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Candle Sturgeon

November 28, 2021

By Paul Homewood

 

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43 Comments
  1. Douglas Dragonfly permalink
    November 28, 2021 9:10 pm

    This man made climate change nonsense is getting on my wick now 😊

  2. HotScot permalink
    November 28, 2021 9:13 pm

    A 26 hour blackout? Please tell more.

    • roger permalink
      November 28, 2021 10:32 pm

      Eighteen hours in parts of Dumfries and Galloway

      Friday 11.40pm Consumption 25GW, WIND 6.64GW, SOLAR NIL, COAL 2.73GW, GAS 8.14GW NUCLEAR 5GW And that is in the middle of a massive storm!!

      A near miss to catastrophic granny deaths nationwide but a firm warning to Boris that it’s the oceans stupid!!

      • roger permalink
        November 28, 2021 10:43 pm

        Remarkable work on the part of the repair linesmen but their good offices can do nothing in the face of system failure.
        Boris has either been sold a pig in a poke or is an idiot or a charlatan.
        Whichever way you cut it he is a very poor advert for Eton.

      • Graeme No.3 permalink
        November 29, 2021 5:49 am

        roger:
        Perhaps that little piggy has lost his marbles.

      • Adam Gallon permalink
        November 29, 2021 7:32 am

        Idiot & a charlatan, is the answer.
        Wholly unfit to hold a position of public office.

    • It doesn't add up... permalink
      November 29, 2021 2:42 am

      I had 35 hours. Logburner to keep warm, boil kettles and make toast.

  3. devonblueboy permalink
    November 28, 2021 9:34 pm

    Too windy for wind turbines no doubt. What a surprise.

    • It doesn't add up... permalink
      November 29, 2021 2:45 am

      Indeed it was. Many of them shut down as the height of the storm passed. In a week or so I may try to download the farm by farm settlement metering data to show the effects.

    • Harry Passfield permalink
      November 29, 2021 9:17 am

      Ah…but just think of the constraint payments (or the equivalent).

  4. November 28, 2021 10:05 pm

    She’dusem to help her one policy, using Barnett money

    • Ray Sanders permalink
      November 28, 2021 10:15 pm

      Realistically the vast majority of the UK populace are more likely to think that the Barnett Formula is a hair shampoo than anything else!

    • Jordan permalink
      November 28, 2021 10:28 pm

      Is “Barnett money” not just Scotland’s share of the £2tn national debt? Let’s face it, it’s kinda harsh to criticise Scotland for not balancing the books when the UK isn’t balancing the books.
      Just sayin!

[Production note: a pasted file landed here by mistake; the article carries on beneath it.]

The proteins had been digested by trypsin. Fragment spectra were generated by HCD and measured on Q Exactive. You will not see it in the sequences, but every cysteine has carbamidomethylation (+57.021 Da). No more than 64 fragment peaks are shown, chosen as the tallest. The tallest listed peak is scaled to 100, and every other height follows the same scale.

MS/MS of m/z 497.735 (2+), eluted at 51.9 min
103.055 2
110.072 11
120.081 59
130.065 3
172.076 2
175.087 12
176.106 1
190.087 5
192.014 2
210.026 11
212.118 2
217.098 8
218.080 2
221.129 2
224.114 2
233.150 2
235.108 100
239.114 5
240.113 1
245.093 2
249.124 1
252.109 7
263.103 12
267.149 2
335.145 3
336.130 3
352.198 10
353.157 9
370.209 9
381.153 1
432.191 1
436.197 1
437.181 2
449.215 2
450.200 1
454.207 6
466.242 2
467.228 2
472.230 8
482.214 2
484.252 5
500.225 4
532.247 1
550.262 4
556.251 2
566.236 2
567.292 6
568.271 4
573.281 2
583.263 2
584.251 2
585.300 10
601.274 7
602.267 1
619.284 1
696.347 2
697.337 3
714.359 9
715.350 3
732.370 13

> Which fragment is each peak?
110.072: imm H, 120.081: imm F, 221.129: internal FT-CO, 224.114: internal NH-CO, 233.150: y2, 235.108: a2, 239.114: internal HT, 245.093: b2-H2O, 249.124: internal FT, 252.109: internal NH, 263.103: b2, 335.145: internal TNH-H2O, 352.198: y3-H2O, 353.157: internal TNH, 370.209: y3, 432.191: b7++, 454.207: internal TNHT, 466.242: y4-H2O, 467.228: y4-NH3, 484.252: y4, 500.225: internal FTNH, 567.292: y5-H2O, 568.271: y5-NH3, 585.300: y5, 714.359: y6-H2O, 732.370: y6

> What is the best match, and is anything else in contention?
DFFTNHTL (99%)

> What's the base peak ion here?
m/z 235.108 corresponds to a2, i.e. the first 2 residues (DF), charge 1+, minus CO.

• T Walker permalink
        November 29, 2021 7:45 am

        Yeah but the UK is borrowing money to give Barnett money.

      • devonblueboy permalink
        November 29, 2021 7:49 am

        And the Barnett formula allows the Scots to provide e.g., free uni places and prescriptions which are not available in England

      • Nial permalink
        November 29, 2021 9:25 am

        “Is “Barnett money” not just Scotland’s share of the £2tn national debt?”

        No, the Barnett money covers ~ 8% of Scotland’s public spending annual _deficit_.
        We have been contributing as much or more than most to the UK debt.

        We’d be absolutely b*ggered with independence.

      • Jordan permalink
        November 29, 2021 4:21 pm

        T Walker – yes, thank you for repeating my point. The UK and Scotland are not paying their way. The UK raises debt and then distributes the cash proceeds. Can you spot a similarity between Scotland and rUK in the facts of the matter?

        devonblueboy – you forgot to mention Scottish higher rate of income tax is 41% (40% elsewhere) and starts at £43k (£50k elsewhere). So if I wanted to be selective about the facts, that would be a perspective I would have chosen to start from.

        Nial – yes, thank you too for repeating my point. You’ll not collect very many ScotNat scalps with the reasoning: “we know the UK is hopelessly in debt and not paying its way, but look at the Scots who are not paying their way either”. That’s a losing argument. I agree we’d be b*ggered with independence, but does that mean I want to listen to the tedious pot calling the kettle black.

  5. Mack permalink
    November 28, 2021 10:19 pm

    ‘A candle in the wind’! Who knew that SNP energy policy was designed by that great grid balancing electrical expert, the one and only, Sir Elton John? Coming soon, Led Zeppelin give the Scottish economy a hydrogen boost. Boom!